Responsible train holidays

There isn’t too much to say about responsible train holidays because the chances are that if you are choosing to take the train while on holiday, you are already ticking an ‘alternative traveller’ box. You understand the joys of slow travel, the chance to engage with local people on your travels, and to escape the cocoon of cars and coaches. However, you are still in the cool minority, with planes and cars still upstaging the train when it comes to getting around on holiday. The rail choice is not, as many might assume however, always because of a responsibility to reduce carbon emissions when travelling. Because most railway holidays involve a carbon heavy plane journey to start their journey. However, by taking the train, carbon aware travellers are certainly easing congestion and car emissions.

Emissions & the environment

Tourism, that industry that always has an appetite for growth, presently accounts for 8 per cent of global greenhouse gas emissions, with transportation a more than significant contributor. Of this, air travel and car travel are very real carbon culprits*. Car usage doesn’t get quite the same attention as plane usage, however, road users in 2015 accounted for 72.6 per cent of transport-related CO2 emissions worldwide, aviation 10.9 per cent and rail 4.2 per cent**. Looking at the big global picture of all emissions, not just transport, flying is currently only 2 per cent of world CO2 emissions, but with radiating forces (kerosene being burnt at altitude etc) and the fact that greenhouse gases also include NOX gases, water and soot, the estimate is that aviation contributes to a significantly higher percentage of global greenhouse gases***.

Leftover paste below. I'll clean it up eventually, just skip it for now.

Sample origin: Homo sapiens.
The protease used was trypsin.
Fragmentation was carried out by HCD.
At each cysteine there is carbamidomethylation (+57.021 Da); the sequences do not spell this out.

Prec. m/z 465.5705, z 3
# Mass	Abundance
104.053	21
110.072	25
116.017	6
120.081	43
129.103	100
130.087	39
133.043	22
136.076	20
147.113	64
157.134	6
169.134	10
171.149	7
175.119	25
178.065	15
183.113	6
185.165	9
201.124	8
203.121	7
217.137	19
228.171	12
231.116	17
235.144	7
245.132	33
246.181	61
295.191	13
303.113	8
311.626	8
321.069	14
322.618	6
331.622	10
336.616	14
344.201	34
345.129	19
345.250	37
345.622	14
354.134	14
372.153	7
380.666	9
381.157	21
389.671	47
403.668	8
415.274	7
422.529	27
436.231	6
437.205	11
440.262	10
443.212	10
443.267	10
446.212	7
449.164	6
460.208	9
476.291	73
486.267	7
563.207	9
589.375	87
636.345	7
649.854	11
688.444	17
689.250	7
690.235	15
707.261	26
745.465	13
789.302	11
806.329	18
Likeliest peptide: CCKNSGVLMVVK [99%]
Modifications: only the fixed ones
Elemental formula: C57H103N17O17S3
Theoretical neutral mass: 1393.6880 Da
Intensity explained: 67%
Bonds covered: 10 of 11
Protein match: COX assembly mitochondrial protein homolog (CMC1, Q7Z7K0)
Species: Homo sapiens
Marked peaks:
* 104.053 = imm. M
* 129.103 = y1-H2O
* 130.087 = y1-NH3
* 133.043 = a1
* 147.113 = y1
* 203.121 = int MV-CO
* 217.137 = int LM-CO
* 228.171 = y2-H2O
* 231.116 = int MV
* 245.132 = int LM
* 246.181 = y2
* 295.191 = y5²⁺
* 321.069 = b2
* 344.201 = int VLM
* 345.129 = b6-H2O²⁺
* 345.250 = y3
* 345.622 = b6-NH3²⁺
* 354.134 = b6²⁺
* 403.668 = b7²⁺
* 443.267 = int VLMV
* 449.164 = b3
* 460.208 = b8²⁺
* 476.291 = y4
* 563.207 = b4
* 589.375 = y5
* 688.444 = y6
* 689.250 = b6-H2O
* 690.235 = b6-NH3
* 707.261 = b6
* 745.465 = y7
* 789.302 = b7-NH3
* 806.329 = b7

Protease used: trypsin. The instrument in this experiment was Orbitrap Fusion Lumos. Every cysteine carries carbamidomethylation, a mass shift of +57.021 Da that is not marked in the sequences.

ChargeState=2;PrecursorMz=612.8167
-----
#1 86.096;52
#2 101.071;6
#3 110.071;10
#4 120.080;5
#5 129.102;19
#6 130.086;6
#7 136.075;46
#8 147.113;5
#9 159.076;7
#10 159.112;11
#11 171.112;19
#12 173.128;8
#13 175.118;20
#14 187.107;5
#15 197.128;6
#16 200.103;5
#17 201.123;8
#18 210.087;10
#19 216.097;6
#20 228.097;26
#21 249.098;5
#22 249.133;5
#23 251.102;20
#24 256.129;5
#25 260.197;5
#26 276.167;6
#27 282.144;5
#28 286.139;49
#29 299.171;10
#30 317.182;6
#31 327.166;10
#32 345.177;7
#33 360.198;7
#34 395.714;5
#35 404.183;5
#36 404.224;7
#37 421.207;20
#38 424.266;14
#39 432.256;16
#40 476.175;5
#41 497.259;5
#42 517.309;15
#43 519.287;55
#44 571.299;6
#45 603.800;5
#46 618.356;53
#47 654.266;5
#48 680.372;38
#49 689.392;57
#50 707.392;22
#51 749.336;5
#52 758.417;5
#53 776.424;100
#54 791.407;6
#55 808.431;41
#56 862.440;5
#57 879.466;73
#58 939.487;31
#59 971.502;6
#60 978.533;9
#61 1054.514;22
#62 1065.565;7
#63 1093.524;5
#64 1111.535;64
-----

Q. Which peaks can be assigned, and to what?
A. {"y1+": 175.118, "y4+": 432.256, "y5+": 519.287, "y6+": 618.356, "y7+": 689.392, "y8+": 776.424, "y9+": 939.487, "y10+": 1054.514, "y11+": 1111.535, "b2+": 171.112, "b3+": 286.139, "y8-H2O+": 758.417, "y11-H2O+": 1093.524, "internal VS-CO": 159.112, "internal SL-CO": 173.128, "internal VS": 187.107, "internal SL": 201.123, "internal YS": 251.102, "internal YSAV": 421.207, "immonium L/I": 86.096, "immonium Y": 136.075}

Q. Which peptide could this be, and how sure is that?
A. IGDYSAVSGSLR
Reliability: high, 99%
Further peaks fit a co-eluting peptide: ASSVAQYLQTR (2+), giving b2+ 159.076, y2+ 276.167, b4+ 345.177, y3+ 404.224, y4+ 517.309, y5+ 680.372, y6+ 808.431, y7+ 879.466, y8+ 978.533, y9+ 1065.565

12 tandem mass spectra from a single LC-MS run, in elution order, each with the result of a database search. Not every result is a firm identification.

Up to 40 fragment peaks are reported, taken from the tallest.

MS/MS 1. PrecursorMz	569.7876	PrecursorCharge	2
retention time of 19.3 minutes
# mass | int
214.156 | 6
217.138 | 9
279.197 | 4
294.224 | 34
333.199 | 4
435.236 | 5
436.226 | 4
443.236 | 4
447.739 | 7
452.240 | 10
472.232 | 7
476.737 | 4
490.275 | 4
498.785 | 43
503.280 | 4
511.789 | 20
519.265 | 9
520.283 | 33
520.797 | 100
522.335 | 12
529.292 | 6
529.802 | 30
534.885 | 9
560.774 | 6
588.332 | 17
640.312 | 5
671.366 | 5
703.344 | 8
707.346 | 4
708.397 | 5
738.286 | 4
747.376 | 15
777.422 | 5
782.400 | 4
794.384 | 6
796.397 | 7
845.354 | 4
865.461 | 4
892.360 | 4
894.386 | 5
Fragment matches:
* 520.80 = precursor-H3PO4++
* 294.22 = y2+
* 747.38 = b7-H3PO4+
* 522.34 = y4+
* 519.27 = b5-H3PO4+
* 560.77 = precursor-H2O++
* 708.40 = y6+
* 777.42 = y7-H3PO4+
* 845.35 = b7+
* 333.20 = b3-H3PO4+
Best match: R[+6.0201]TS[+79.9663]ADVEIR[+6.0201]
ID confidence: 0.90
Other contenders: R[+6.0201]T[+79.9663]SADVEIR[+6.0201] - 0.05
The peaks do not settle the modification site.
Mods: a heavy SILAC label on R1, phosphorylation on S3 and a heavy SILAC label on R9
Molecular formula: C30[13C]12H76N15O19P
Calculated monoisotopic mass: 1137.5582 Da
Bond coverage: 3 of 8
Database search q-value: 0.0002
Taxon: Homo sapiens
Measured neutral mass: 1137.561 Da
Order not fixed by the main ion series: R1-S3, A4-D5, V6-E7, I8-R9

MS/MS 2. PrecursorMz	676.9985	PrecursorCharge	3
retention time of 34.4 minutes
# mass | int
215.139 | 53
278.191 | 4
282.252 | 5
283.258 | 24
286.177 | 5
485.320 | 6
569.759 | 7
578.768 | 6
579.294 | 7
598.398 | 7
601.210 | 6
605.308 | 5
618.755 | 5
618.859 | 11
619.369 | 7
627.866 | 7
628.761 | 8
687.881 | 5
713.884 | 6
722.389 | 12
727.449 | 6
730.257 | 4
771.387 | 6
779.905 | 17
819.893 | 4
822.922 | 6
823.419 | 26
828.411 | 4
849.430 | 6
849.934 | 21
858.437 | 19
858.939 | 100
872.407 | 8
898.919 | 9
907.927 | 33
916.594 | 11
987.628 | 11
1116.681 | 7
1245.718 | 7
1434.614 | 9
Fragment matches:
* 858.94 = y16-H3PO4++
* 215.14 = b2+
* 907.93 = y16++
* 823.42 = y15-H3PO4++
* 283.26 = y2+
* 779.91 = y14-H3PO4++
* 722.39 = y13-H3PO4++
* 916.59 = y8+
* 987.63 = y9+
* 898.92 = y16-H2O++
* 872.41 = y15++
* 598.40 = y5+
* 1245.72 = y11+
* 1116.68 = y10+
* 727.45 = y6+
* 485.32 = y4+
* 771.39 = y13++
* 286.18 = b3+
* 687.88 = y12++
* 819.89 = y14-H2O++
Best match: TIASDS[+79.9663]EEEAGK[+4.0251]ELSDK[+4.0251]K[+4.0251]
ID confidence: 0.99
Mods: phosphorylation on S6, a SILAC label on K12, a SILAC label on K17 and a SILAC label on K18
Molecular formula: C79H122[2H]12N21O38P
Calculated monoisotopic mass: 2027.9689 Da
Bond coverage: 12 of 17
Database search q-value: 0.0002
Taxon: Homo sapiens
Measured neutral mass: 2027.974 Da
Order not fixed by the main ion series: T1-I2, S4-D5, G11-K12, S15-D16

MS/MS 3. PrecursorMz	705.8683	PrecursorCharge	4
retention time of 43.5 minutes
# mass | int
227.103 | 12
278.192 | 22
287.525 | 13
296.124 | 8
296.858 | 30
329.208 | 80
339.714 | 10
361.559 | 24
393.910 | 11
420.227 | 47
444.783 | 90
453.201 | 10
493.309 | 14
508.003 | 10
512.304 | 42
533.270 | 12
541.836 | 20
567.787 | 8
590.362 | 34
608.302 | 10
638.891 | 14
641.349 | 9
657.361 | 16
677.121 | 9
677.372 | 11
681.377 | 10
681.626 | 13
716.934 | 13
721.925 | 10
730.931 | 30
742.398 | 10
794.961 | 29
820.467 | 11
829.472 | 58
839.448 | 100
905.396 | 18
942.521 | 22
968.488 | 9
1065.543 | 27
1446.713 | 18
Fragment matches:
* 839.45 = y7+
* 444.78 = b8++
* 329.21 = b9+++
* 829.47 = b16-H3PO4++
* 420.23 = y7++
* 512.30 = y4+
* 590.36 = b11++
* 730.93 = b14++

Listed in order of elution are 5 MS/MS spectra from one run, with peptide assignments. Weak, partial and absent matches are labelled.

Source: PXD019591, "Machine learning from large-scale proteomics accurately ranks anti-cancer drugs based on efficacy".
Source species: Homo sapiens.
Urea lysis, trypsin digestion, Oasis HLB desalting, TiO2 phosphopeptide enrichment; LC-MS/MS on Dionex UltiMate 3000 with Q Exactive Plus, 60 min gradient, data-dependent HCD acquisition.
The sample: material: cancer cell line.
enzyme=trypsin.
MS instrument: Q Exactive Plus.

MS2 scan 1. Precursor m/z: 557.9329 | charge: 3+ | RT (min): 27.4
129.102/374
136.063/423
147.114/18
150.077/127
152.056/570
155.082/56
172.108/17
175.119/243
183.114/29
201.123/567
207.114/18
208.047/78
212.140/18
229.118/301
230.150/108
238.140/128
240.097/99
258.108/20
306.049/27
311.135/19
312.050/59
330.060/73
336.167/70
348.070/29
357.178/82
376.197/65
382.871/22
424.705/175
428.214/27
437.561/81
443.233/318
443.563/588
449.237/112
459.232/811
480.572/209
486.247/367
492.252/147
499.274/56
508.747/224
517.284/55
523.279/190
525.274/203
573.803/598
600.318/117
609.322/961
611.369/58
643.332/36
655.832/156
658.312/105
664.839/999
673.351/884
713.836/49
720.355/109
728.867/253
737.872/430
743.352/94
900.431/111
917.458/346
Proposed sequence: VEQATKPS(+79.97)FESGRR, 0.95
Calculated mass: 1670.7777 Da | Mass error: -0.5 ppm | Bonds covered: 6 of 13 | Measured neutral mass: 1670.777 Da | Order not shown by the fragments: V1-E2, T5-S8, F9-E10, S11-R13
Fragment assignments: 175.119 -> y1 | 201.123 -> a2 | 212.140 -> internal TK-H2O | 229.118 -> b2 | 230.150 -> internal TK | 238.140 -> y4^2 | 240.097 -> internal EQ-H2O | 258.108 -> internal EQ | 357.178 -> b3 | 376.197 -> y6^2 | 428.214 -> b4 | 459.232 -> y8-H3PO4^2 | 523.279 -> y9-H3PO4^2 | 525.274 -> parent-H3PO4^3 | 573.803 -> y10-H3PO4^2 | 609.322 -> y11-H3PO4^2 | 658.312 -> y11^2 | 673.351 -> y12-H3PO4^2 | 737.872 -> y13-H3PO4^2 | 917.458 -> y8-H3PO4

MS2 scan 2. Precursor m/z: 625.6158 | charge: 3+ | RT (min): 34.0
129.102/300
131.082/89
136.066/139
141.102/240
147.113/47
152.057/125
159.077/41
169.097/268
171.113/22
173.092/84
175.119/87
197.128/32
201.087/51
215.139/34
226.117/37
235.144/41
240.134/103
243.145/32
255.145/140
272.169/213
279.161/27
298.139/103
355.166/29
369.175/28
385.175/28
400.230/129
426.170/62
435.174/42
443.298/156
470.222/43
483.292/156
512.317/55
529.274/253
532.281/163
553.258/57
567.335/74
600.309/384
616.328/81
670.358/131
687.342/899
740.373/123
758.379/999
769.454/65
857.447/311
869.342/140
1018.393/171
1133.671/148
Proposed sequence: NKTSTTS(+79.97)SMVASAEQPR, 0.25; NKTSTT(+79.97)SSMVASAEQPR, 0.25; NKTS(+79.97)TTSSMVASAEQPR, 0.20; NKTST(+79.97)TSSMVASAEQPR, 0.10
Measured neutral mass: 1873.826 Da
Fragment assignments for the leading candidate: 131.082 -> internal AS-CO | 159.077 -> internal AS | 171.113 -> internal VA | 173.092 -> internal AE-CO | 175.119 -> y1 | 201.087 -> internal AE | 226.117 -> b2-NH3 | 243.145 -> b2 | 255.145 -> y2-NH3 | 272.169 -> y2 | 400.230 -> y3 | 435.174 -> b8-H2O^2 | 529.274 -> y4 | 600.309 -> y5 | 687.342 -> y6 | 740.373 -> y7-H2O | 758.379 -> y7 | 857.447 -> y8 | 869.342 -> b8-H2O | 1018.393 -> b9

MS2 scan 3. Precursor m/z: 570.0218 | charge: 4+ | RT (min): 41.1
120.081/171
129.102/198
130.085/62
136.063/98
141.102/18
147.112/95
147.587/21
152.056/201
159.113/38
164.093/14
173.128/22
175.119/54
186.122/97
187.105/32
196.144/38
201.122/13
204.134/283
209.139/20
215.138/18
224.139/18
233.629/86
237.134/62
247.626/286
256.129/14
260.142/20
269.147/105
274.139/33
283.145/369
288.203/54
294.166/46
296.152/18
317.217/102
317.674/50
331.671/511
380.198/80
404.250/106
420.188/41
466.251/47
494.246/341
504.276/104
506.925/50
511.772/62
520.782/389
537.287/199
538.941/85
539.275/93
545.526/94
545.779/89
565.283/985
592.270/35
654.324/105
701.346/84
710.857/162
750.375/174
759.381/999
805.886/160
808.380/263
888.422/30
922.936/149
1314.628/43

Or, take a simple case study such as going from London to Paris on a return trip. Taking the plane emits, on average, 122.1 kg of CO2 per passenger. The same trip by train is 15.0 kg of CO2. It is also worth noting that taking the car, however, results in 48.4 CO2 being emitted per passenger. If you pack the car full of passengers, however, the figures lower significantly. ****

With rail holidays, the fact is that most travellers still start or end their journey by plane, and then choosing to traverse their chosen destination by rail. This certainly is great news in terms of keeping polluting cars off the roads, but let’s not kid ourselves that taking the train on holiday is always the green stairway to heaven. It also depends on the fuel being used by the trains in question, with an electric train emitting between 20 per cent and 35 per cent less carbon per passenger mile than a diesel train, for example.